‘I doubt it, magistrate,’ Brewster called back. ‘I’ve told you to wait for Jones …’
But by now Ellison had gained the front steps of the commissary, had taken the commandant’s elbow and was attempting to steer him back inside. Brewster roughly shook his elbow out of Ellison’s grasp, but did walk back through the door.
‘I suggest we shut this,’ said Ellison. ‘I am sure you would wish this conversation to remain confidential.’
‘There seems to be very little that is confidential here anymore,’ said Brewster.
‘All the more reason to make sure we are faultless in how we manage things now.’
‘Faultless? Oh, I certainly am. I am about to take a murderous simpleton up to join his sister under house arrest.’
‘Yes, well, that’s just it,’ said Ellison. ‘House arrest, with only a handful of people who know the real reason. Do you know, James, there are those who would say you are refusing to follow due process just to save yourself embarrassment.’
‘If you’re accusing me—’
‘I’m doing no such thing, dear boy. I am simply telling you that sort of concealment could land you in a spot of legal bother. But if you were to allow the law to take its course – to bring the culprits to justice, regardless of who they are – there are some, many actually, who would say that that is a mark of a fellow of great integrity. I for one would certainly ensure that those whose opinions matter saw it in that light.’
Brewster paused. ‘What are you suggesting?’
‘The brig which will convey Power to Macquarie Harbour is due, am I correct?’
‘Yes, thank God.’
‘What if it were to take not one prisoner, but three? I would accompany Mrs Brewster and Mr Gendron – sorry, the prisoners – and on arrival in Triabunna I would escort them to Hobart, where they would be imprisoned and tried. While we are waiting, I would be more than willing to draft a report for Richard Marley and the lieutenant general. Emphasising your impartiality, your honesty. You may read it, if you like – change it, even. We can send it on ahead with Jones, so that it reaches their eyes before the prisoners arrive in Hobart.’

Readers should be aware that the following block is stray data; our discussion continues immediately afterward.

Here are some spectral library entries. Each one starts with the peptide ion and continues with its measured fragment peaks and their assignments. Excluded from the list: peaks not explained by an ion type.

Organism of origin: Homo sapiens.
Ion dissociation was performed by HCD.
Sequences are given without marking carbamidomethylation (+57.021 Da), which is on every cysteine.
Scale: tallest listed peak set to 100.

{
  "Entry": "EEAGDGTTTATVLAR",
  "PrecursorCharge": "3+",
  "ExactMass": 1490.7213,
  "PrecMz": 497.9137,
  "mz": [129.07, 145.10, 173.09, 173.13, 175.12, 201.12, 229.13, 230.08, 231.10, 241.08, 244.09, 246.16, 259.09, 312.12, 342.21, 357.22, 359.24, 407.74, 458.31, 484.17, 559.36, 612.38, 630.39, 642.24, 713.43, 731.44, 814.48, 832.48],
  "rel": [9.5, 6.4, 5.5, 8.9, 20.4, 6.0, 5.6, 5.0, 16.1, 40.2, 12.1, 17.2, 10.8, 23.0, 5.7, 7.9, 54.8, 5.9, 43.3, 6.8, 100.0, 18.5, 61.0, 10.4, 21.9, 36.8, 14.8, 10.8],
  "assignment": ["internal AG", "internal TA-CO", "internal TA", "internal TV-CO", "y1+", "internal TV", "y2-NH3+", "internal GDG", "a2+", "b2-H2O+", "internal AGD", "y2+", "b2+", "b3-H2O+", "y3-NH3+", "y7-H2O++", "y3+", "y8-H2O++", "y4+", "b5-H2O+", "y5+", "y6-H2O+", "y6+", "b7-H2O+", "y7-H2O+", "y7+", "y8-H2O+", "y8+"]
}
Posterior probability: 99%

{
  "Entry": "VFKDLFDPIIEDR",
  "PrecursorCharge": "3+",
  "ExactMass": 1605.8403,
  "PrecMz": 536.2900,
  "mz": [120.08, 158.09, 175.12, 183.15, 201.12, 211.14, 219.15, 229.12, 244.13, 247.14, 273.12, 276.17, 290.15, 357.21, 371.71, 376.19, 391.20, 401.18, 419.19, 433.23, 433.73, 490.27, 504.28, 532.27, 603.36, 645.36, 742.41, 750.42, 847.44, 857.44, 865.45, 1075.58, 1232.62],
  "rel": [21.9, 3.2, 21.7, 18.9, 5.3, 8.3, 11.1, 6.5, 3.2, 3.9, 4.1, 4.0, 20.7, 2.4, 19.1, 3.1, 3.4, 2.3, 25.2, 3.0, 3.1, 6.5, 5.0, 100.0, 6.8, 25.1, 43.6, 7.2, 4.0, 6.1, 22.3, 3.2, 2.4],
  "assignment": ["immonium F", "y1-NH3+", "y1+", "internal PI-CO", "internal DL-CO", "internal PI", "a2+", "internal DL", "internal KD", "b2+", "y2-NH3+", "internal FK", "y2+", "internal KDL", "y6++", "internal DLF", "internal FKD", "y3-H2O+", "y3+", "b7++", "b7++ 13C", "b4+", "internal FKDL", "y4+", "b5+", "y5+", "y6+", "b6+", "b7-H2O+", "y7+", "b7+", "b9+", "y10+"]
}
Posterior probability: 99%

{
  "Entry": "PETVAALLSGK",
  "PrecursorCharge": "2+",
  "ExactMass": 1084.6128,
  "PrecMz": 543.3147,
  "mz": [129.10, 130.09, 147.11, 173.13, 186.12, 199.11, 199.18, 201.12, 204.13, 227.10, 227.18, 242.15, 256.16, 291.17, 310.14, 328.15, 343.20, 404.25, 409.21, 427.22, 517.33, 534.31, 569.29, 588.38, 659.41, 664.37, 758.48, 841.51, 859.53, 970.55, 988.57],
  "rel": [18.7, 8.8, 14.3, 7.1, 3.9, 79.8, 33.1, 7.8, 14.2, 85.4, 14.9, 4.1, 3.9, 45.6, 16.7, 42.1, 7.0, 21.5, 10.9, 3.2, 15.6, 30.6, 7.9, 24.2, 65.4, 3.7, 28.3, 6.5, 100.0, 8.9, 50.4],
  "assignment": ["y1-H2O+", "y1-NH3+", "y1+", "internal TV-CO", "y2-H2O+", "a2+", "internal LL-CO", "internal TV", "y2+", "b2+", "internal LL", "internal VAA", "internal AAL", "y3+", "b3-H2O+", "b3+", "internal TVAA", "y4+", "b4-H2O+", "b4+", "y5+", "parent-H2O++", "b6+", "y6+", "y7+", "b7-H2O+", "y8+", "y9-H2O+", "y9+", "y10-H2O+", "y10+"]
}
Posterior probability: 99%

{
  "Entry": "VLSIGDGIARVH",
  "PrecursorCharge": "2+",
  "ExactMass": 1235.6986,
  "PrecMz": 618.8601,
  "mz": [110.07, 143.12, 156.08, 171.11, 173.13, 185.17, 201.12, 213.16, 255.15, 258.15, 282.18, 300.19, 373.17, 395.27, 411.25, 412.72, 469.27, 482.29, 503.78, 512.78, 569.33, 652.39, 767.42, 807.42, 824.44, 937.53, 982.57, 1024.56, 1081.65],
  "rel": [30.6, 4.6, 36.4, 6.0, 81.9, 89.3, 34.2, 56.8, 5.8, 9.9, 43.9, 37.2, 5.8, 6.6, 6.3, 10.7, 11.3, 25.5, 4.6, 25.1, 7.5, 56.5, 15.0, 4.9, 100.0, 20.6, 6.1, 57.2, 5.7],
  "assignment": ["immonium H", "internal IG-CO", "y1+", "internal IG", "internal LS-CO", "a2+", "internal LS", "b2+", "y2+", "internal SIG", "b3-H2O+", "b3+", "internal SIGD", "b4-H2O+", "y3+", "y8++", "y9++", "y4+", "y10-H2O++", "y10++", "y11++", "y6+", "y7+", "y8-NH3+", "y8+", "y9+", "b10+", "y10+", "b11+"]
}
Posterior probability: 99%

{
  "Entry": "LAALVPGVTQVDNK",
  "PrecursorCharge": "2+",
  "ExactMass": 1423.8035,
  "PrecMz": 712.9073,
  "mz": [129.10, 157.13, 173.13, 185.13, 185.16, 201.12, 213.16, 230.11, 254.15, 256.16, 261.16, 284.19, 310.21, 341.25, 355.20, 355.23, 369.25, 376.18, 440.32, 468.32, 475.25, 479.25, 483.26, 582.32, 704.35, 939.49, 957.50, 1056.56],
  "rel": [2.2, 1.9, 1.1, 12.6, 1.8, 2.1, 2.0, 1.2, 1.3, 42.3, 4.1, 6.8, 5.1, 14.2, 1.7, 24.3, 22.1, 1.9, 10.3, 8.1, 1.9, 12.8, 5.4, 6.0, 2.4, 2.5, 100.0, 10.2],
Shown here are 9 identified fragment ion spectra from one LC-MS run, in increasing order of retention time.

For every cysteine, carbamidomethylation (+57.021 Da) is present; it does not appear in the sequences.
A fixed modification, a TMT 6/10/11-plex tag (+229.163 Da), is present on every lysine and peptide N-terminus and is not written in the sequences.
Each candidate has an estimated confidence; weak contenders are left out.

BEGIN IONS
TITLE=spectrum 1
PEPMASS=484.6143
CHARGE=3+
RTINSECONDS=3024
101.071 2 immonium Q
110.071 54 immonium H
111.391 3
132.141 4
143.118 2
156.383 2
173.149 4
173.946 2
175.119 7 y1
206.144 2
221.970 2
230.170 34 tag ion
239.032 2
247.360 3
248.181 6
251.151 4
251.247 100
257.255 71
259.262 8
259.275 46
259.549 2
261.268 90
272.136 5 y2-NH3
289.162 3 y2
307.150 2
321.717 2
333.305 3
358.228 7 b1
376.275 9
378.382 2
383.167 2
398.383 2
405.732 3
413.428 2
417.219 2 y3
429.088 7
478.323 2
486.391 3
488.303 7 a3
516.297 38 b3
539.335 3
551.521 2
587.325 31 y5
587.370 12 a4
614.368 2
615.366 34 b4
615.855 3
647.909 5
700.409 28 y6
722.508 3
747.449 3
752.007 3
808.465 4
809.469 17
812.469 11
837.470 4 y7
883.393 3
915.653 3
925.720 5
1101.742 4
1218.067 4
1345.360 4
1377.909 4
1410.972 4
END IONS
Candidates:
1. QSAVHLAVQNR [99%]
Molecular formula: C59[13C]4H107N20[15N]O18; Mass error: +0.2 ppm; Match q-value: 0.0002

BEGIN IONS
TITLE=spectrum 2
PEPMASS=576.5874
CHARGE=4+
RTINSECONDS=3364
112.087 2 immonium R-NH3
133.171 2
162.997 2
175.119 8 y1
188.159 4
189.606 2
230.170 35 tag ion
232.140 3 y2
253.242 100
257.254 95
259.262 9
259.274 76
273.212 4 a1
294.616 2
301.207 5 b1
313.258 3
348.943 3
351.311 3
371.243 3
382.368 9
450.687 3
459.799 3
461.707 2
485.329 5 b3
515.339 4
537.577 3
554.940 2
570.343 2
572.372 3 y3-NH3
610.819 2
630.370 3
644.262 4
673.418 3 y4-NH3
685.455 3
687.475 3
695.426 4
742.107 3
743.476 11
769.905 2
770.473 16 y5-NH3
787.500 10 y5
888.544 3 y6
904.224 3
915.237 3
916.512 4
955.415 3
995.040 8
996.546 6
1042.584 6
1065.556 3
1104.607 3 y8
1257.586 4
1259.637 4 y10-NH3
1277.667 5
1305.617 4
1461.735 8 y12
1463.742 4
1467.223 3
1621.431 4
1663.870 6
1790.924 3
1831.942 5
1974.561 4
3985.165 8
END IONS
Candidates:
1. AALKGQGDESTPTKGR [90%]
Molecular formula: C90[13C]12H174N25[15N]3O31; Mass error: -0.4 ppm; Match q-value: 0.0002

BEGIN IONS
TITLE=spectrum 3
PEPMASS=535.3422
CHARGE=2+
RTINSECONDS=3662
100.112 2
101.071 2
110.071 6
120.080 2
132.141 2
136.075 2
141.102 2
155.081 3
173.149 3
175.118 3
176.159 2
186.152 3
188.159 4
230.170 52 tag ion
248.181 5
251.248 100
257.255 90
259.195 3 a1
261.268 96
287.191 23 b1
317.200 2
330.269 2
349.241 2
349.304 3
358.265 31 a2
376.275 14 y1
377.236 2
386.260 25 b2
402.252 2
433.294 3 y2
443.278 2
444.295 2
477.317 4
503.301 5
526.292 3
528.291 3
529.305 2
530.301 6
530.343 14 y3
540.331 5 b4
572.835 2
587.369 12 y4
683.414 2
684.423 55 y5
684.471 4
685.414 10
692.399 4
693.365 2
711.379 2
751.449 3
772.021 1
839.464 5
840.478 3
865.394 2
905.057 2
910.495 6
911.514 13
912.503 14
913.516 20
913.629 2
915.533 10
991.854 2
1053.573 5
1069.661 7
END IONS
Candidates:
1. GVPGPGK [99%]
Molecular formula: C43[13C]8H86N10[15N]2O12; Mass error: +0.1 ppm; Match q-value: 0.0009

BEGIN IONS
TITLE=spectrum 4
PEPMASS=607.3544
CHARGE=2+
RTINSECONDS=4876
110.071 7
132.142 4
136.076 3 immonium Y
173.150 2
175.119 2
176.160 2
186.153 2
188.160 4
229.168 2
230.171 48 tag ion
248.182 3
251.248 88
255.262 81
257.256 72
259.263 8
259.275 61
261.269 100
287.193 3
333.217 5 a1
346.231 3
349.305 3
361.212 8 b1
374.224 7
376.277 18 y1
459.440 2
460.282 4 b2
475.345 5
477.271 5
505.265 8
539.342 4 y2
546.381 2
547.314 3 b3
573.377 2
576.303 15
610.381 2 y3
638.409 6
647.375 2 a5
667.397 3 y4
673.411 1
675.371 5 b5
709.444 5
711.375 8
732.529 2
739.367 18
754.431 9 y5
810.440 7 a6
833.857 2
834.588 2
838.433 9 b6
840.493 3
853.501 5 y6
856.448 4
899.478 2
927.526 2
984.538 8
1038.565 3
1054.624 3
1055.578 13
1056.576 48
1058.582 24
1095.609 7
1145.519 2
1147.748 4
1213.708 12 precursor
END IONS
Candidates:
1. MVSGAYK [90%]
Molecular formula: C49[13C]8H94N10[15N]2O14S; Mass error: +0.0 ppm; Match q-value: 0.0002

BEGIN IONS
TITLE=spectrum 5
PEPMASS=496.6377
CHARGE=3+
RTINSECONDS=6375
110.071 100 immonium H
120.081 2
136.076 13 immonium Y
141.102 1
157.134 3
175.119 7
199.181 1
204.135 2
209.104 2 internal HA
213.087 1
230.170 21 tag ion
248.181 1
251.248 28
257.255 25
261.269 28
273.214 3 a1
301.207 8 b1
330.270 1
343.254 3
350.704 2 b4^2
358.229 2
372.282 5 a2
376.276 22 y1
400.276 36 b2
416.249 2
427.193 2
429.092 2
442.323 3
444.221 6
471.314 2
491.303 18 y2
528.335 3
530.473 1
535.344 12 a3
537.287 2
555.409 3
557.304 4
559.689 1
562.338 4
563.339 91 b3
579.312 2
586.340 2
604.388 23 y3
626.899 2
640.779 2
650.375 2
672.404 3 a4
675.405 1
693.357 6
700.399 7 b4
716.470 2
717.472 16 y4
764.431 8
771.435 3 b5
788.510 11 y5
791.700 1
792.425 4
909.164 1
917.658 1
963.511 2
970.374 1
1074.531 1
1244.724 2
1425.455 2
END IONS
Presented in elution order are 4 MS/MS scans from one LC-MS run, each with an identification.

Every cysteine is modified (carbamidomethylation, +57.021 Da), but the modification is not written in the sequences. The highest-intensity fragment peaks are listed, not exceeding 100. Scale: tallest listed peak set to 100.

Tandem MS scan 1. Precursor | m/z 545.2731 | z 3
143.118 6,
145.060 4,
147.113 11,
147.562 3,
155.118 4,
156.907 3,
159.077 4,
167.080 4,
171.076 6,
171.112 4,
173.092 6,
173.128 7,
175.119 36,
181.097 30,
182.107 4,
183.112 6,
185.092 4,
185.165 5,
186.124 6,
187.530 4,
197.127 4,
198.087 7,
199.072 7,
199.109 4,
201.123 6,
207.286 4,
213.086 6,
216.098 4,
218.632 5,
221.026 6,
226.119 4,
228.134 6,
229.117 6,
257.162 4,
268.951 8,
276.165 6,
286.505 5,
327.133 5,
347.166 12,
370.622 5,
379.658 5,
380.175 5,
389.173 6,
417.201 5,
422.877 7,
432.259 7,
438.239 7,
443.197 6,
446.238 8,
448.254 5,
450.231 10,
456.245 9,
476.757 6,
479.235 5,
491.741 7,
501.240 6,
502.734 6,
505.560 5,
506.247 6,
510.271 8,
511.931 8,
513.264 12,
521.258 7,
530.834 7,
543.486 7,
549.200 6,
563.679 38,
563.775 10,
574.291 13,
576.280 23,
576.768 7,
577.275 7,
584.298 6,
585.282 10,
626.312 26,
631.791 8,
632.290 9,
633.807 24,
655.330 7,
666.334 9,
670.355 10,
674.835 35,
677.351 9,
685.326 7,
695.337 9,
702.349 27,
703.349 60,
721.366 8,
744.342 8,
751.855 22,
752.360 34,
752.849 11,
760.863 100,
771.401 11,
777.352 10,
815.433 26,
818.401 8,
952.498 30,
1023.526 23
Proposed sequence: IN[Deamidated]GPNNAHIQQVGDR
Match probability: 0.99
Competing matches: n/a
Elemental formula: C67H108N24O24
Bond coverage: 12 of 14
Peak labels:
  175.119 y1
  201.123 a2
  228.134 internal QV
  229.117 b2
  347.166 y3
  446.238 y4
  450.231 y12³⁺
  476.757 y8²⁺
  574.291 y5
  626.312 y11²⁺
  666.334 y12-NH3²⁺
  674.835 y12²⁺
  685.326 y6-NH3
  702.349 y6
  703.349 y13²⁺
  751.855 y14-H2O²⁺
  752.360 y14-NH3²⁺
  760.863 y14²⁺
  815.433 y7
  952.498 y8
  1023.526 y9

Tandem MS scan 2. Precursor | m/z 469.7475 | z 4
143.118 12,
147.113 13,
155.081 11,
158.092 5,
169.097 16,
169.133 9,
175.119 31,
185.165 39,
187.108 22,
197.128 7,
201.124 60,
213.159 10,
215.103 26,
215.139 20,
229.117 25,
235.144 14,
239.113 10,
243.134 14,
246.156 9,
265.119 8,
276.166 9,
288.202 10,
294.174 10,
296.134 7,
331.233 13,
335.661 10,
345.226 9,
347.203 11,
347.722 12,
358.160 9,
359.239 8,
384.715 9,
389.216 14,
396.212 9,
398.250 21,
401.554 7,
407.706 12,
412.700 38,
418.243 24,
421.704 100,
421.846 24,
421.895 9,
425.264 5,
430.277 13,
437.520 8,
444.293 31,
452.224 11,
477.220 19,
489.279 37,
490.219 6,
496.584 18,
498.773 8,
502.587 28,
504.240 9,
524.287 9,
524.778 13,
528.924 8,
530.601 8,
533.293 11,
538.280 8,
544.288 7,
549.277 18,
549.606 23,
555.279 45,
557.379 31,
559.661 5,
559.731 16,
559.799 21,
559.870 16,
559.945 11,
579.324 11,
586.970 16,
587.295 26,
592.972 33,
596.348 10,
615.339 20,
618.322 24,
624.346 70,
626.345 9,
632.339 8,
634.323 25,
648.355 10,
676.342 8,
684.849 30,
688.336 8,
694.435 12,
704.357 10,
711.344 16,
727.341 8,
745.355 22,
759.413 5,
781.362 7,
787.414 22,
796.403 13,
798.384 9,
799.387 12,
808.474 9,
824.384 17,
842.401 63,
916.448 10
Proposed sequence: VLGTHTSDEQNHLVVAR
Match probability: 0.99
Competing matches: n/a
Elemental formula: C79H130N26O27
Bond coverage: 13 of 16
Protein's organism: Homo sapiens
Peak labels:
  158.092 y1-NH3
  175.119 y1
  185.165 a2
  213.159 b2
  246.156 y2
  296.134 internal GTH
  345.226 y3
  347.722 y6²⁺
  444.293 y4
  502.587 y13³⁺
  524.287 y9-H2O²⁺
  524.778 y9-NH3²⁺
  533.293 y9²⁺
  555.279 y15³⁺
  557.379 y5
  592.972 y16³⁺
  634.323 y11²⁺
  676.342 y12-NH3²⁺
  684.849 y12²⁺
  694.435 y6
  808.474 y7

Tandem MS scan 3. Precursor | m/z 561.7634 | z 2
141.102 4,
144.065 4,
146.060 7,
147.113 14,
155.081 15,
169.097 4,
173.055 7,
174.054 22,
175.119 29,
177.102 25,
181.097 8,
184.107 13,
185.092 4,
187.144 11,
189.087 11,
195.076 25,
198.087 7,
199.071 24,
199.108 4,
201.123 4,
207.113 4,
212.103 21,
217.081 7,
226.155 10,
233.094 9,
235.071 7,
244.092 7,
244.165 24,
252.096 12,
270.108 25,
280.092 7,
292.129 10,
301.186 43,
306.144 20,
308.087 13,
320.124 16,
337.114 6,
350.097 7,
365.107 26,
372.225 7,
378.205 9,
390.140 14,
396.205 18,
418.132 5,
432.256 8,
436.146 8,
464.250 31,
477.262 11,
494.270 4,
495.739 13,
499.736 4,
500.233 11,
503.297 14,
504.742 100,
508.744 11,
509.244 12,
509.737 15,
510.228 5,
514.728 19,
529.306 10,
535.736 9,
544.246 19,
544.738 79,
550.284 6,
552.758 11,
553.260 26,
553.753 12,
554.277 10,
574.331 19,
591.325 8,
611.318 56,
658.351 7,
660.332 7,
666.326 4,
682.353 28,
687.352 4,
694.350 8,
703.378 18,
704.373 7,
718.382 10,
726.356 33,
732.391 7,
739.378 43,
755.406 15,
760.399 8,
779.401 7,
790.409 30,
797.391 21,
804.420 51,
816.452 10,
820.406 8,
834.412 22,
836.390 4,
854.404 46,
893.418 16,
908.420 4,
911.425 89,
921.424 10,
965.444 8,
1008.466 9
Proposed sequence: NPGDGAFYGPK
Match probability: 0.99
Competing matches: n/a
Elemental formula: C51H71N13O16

‘If word of this gets out, they’ll never stop laughing …’ said Brewster.
‘If you do not do as I suggest, and word of it gets out, you will be arrested. I assure you I will bend my efforts to that end, every bit as much as I will to the preservation of your reputation should you decide on the wise course of following my advice. And please don’t forget, my dear James, that I have seen the convicts you send across to work on your Orford house. I have noted their names, the dates when you sent them. Your conviction would be a simple matter.’
Brewster began to pace. His head was down and he bumped into one of the shelves. An earthenware pot fell off, shattering and spilling out tea leaves. He looked at it for a moment and resumed pacing.